Are Blue Feet Always Due to Frostbite?

Acrocyanosis is a persistent blue discoloration of the extremities, most commonly occurring in the hands, although it also occurs in the feet and some parts of the face.  Unfortunately, the reason behind the disorder is still unknown. In general, acrocyanosis does not require medical treatment. A medical emergency would ensue if the extremities experience prolonged periods of exposure to the cold, particularly in children and patients with poor general health. This emergency is commonly known as frostbite. However, frostbite differs from acrocyanosis because pain often accompanies frostbite, while the acrocyanosis is very rarely associated with pain. There are also a number of other conditions that affect hands, feet, and parts of the face that can cause skin color changes. The diagnosis may be challenging in some cases, especially when these syndromes from other disorders co-exist. Due to many different conditions causing skin discoloration, it is important to see a podiatrist right away if the feet begin to turn blue.

Diagnosis

Acrocyanosis is usually diagnosed by a medical professional such as a podiatrist. A podiatrist will use a medical history and a physical examination to help determine the cause. Laboratory studies or imaging studies are not necessary. Unlike the closely related Raynaud's Disease, skin discoloration is continually persistent. In addition, there is usually no localized pain or ulcerations.

Acrocyanosis may be a sign of a more serious medical problem, such as:

  • Certain blood clotting syndromes
  • Abnormal blood proteins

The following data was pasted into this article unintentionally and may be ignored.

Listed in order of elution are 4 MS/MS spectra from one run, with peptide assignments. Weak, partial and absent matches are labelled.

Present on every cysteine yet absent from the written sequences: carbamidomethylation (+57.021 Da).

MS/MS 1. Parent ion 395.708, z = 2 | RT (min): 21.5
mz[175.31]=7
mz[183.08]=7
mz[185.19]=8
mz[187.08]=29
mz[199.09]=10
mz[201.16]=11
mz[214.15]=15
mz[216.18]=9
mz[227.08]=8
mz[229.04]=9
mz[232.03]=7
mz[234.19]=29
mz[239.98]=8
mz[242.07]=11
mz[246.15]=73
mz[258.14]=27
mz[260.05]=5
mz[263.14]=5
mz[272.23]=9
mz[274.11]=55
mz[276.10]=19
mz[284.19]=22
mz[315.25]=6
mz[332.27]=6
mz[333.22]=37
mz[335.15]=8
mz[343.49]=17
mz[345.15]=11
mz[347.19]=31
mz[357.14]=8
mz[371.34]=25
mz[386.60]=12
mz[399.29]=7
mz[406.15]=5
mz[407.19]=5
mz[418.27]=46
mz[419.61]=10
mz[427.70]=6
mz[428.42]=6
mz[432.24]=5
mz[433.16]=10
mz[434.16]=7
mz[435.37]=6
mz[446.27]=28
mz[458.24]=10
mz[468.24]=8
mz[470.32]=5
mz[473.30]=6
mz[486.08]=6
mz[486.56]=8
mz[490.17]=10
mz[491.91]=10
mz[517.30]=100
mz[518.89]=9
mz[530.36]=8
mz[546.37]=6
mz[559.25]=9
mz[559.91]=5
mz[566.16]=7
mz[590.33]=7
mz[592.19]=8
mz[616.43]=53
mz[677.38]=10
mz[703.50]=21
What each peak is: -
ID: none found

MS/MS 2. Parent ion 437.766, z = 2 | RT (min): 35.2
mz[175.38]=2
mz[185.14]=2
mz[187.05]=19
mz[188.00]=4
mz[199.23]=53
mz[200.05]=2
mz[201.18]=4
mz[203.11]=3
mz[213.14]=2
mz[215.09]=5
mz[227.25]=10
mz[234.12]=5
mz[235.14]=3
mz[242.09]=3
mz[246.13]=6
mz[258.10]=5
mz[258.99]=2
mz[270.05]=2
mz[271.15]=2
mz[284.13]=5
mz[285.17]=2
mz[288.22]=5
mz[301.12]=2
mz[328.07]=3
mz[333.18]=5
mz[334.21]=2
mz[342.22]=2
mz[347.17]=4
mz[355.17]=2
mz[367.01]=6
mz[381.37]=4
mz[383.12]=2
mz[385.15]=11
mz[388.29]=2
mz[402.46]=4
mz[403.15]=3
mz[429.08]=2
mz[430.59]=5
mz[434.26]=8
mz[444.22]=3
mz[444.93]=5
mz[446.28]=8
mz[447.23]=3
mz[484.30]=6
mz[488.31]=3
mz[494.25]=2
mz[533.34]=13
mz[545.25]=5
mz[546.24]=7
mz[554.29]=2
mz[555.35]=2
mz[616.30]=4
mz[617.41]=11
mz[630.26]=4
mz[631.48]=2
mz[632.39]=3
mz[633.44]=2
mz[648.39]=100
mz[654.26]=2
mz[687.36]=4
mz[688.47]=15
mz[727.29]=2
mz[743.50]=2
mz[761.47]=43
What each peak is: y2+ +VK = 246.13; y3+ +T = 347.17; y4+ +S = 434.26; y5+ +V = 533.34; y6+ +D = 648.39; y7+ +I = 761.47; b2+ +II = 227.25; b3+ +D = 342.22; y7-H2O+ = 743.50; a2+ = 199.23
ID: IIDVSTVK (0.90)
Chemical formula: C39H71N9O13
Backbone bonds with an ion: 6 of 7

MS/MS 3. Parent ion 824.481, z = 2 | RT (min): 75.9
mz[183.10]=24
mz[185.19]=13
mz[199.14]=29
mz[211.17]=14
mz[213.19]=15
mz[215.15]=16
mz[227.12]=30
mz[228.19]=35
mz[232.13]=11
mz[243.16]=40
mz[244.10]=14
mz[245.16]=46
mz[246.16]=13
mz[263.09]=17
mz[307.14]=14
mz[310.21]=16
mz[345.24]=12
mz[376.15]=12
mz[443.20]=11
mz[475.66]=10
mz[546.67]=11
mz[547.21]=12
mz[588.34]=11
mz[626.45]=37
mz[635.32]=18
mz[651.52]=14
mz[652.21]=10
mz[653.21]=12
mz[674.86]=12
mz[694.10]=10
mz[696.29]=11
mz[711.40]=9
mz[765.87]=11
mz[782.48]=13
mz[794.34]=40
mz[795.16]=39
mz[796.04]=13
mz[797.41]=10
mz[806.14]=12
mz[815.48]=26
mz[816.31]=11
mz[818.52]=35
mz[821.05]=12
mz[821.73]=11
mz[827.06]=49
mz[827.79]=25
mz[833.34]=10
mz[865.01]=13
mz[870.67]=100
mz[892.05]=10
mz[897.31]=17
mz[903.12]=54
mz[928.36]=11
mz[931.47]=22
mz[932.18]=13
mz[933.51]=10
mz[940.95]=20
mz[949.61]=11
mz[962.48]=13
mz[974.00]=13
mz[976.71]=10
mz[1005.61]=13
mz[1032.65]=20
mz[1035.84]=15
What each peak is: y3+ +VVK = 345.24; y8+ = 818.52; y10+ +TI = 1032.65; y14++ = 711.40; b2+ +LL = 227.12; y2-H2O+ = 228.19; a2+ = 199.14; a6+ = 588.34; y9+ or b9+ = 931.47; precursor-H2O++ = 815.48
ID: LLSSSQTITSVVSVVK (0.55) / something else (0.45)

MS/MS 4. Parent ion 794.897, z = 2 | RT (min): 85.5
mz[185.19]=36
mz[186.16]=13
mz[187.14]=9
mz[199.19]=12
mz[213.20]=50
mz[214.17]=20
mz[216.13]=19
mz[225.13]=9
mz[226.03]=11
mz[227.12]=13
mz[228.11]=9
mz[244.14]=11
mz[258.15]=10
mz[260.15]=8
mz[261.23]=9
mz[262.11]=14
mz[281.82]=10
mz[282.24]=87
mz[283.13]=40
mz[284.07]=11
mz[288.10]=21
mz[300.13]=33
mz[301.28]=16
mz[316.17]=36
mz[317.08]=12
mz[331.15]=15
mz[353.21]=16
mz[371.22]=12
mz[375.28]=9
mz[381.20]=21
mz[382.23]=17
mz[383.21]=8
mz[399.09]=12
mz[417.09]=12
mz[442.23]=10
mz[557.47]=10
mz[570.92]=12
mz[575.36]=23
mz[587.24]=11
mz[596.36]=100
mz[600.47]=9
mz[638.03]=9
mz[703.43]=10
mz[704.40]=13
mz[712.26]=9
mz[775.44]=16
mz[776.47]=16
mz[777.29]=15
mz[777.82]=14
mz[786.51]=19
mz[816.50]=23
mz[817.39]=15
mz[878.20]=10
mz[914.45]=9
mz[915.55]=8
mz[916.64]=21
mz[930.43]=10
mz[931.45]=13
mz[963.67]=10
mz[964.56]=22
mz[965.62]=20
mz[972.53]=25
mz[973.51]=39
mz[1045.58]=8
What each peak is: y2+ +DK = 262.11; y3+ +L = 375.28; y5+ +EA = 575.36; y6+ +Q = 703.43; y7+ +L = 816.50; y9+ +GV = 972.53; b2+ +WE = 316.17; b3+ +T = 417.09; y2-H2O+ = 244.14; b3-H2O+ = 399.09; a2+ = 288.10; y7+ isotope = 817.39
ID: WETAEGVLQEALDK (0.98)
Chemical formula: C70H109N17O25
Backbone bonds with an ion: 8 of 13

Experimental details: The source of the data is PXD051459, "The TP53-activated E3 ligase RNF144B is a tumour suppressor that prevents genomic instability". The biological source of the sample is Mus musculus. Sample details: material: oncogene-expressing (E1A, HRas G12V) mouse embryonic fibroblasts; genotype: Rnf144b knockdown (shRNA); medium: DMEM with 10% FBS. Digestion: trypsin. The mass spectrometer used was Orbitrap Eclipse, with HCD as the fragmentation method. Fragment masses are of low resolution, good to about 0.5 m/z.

• Tumors in the respiratory tract
  • Connective tissue disorders
  • Infections
  • Toxicities
  • Signs and Symptoms

Acrocyanosis is categorized by skin discoloration, especially of the extremities such as the feet. The feet are often cold and clammy and may display some swelling. This tends to be even more predominant in warm weather. The palms and soles begin to sweat moderately or profusely depending on the case. Exposure to cold temperatures worsens the discoloration of the skin. The disorder does not usually have any other symptoms. The most common sign, discoloration, usually is what prompts patients to seek medical care.

Treatment

There is no standard medical or surgical treatment for acrocyanosis. If the discoloration is due to an underlying medical condition, it is recommended that the underlying medical condition is treated to help relieve the discoloration of the skin.

If your feet are blue and you are uncertain why it is important to call a podiatrist to rule out any underlying conditions that may be causing the discoloration. Call Achilles Foot and Ankle Surgery, PC located in Martins Ferry, Ohio and St. Clairsville, Ohio, as well as Wheeling West Virginia. There Dr. Bruce G. Blank can help you determine why your feet are blue. Call 740-633-4188 or make an appointment online today.